Hunting prey – according to the Hanbalis

The following rulings are translated from Zad al-mustaqniʿ, with selected notes from its commentary Al-Raud al-murbiʿ placed between ‹…›, build upon to the previous article on slaughtering according to the Hanbalis.

Prey killed while hunting is not lawful except with four conditions.

The first is that the hunter is qualified to slaughter. ‹Prey killed by Zoroastrians, idolators, and the like are not permissible. Neither is prey they participated in killing.›

The second ‹condition› is the instrument. There are two types in instruments.

‹The first of the two is› edged. Its conditions are the same as the conditions as instruments for slaughtering. ‹It is a condition› that the instrument wounds ‹the prey›. Thus, if it kills the prey through blunt force, the prey is not lawful. Anything killed by an edgeless instrument is unlawful, such as a round shot [bunduq], staff, net, or snare ‹even if the throat and esophagus are also cut. […] But if one reaches the prey while it is still viable and then slaughters it, the prey is permissible. And if one fires at prey that is airborne or in a tree and it then falls, the prey is permissible. But if it falls into water or the like, it is not permissible›.

The second type [of instrument] is a predatory animal. Whatever ‹the predator› kills is lawful if the predator is trained. ‹This applies equally whether the predator is a bird that hunts with its talons, or a lynx or dog that hunts with its fangs. This is because Allah Most High says, “and [game caught by] what you have trained of hunting animals which you train as Allah has taught you” [Q5:4].›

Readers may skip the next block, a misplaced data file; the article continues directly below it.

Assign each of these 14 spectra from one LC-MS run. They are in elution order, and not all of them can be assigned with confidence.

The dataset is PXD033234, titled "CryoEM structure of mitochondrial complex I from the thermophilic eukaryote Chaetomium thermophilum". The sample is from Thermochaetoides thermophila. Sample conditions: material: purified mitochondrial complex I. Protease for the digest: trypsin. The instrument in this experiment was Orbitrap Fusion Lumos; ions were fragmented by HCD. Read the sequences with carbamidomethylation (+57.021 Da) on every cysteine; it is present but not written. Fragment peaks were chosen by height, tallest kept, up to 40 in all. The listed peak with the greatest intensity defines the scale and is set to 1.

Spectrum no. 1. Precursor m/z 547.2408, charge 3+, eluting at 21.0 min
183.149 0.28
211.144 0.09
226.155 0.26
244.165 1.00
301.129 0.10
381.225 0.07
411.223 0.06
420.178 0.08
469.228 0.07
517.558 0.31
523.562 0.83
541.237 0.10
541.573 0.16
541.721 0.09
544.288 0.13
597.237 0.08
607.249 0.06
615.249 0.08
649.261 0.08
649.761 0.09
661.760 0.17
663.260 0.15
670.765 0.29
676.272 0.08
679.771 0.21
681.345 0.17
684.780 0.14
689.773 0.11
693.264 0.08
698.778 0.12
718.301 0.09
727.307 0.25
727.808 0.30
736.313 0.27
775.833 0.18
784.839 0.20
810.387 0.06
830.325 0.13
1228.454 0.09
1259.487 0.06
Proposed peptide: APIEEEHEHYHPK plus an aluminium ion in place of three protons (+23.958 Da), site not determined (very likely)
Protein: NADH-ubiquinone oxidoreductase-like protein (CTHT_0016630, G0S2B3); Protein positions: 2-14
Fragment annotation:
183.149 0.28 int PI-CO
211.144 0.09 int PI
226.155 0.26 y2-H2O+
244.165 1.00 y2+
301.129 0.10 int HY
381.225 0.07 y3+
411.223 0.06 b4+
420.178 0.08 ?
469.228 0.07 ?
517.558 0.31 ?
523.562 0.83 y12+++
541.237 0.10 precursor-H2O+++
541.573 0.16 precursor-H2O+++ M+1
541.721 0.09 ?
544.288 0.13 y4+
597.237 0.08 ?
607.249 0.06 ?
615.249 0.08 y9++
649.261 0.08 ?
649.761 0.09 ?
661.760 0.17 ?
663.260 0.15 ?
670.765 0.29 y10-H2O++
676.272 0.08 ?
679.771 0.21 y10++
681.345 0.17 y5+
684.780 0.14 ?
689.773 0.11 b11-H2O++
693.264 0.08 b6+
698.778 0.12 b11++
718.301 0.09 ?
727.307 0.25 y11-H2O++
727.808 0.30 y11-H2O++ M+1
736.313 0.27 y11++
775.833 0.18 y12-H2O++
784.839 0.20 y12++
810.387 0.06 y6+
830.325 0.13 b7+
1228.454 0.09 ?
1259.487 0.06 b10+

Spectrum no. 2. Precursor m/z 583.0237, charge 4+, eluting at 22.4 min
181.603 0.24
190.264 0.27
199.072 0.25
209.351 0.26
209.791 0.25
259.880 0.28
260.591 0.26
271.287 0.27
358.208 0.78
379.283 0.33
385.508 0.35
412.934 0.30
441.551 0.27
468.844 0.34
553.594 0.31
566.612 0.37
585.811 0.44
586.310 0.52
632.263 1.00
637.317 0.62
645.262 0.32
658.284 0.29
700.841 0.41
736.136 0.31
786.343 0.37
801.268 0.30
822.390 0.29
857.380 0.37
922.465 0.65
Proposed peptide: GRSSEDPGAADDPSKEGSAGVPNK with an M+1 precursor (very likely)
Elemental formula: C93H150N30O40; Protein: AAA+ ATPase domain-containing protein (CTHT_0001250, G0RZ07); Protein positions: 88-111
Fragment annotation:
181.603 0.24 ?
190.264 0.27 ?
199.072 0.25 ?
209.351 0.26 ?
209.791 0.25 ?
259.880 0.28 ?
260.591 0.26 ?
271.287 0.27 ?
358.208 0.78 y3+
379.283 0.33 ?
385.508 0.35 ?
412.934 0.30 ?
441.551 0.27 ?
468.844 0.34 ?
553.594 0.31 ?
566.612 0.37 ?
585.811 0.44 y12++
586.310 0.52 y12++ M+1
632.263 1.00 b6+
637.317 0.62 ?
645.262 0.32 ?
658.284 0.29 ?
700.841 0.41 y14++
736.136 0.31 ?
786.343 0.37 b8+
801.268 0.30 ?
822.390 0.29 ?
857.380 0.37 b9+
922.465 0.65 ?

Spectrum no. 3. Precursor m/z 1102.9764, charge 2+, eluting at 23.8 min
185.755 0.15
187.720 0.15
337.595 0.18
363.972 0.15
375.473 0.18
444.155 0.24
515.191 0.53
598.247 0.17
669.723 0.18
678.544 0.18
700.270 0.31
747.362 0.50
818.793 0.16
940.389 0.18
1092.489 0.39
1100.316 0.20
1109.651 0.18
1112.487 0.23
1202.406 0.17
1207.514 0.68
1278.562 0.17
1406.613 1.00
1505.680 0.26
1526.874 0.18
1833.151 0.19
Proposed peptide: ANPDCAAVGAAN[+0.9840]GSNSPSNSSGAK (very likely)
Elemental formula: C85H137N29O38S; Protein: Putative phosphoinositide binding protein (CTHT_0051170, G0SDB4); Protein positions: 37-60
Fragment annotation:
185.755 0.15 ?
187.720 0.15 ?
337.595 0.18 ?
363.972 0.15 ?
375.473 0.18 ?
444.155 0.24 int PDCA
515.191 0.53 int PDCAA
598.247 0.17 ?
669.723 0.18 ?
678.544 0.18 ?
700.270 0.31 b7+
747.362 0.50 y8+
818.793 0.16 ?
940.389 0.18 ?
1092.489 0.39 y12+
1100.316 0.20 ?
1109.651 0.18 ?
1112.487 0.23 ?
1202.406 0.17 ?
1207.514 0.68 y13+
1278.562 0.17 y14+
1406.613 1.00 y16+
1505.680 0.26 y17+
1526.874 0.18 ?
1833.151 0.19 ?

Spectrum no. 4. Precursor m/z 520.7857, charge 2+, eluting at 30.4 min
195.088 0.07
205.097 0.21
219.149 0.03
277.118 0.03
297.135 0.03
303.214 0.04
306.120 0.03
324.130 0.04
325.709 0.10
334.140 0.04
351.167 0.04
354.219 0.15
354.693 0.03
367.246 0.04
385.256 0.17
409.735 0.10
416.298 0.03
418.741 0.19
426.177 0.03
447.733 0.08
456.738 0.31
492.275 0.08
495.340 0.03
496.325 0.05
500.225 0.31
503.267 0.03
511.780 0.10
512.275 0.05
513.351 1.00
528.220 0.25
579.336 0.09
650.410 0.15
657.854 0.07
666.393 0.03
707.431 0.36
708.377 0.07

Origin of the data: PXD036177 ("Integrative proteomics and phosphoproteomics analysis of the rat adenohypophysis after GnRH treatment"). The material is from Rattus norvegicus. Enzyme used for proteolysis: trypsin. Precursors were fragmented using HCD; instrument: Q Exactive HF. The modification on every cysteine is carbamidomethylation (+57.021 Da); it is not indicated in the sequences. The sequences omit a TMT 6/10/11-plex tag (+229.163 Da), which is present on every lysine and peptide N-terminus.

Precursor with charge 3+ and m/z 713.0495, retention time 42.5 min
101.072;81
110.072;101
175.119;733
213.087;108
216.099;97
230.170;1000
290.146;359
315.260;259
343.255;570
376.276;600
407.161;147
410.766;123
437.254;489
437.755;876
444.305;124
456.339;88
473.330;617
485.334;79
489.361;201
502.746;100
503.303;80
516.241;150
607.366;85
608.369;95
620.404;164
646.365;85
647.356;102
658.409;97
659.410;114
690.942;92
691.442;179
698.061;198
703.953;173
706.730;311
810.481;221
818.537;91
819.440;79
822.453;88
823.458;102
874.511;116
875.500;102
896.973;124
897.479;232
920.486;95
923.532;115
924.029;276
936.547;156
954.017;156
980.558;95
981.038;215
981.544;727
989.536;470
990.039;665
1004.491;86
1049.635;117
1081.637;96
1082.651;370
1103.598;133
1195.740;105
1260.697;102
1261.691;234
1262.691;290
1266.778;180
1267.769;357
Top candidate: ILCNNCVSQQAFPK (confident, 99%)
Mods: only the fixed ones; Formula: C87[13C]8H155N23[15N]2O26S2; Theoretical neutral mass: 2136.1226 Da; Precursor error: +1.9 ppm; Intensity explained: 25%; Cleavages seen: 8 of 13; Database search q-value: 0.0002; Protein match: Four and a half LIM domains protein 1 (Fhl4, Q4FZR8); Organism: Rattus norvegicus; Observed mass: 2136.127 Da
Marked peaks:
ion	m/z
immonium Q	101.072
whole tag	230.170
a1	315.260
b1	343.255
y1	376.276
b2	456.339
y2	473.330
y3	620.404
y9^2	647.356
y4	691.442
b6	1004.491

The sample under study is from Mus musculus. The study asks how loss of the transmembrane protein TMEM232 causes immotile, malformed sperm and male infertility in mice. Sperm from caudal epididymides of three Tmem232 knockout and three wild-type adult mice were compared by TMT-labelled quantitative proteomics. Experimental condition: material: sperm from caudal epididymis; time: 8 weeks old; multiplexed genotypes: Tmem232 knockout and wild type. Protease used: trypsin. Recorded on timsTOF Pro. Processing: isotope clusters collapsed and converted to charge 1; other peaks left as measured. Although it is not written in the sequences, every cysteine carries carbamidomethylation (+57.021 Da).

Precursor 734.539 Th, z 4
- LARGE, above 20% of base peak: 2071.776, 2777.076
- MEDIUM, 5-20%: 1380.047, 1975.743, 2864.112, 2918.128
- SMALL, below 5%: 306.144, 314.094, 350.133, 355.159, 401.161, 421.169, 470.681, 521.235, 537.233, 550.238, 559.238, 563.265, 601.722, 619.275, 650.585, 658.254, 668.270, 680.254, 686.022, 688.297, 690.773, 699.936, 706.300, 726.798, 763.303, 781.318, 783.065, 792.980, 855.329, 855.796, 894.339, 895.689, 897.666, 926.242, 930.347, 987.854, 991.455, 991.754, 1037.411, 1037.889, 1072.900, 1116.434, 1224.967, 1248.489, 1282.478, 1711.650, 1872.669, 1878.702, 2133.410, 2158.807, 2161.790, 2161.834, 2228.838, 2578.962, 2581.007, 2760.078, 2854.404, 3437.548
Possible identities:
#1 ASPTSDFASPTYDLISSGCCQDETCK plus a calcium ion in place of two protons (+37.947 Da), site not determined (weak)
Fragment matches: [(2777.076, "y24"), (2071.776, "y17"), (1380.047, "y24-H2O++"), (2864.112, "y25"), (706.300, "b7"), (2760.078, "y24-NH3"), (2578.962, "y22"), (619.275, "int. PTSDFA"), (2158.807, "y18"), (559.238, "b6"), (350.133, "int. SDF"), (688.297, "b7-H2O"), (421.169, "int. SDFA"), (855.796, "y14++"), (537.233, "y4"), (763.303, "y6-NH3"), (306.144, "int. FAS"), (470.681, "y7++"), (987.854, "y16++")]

‹A completely black dog is an exception, as its prey is unlawful. And a completely black dog is unlawful to keep and lawful to kill.

Training a dog, lynx, or their like, means that it goes when sent, responds when urged or chided, and refrains from eating [its prey] when it holds it.

Training a hawk, or its like, means that it goes when sent, returns when called – but not by it refraining from eating its prey.›

The third ‹condition› is deliberately sending the instrument ‹used for hunting›. If a dog or something else sends itself, the prey is not lawful unless he chides the predator and his chiding increases his tenacity to search – and then ‹the prey› is lawful. ‹This is because his incitement had an effect on its tenacity, so it becomes as though he had sent it.

If someone fires upon prey and hits something else, it is permissible [to eat].›

The fourth ‹condition› is saying “Bismi Llāh” when loosing the spear or predatory animal. If one omitted saying it intentionally or forgetfully, ‹the prey› is not lawful. ‹There is no harm if the saying of “Bismi Llāh” is slightly before; or if there is a long delay when sending a predator – so long he urges the predator and it responds.

If one says “Bismi Llāh” for one prey and strikes another, the prey is permissible.›

It is a sunnah to say “Allāhu akbar” while saying “Bismi Llāh” – just like with slaughtering.

The first quarter of this book is already published as Supplement for the Seeker of Certitude.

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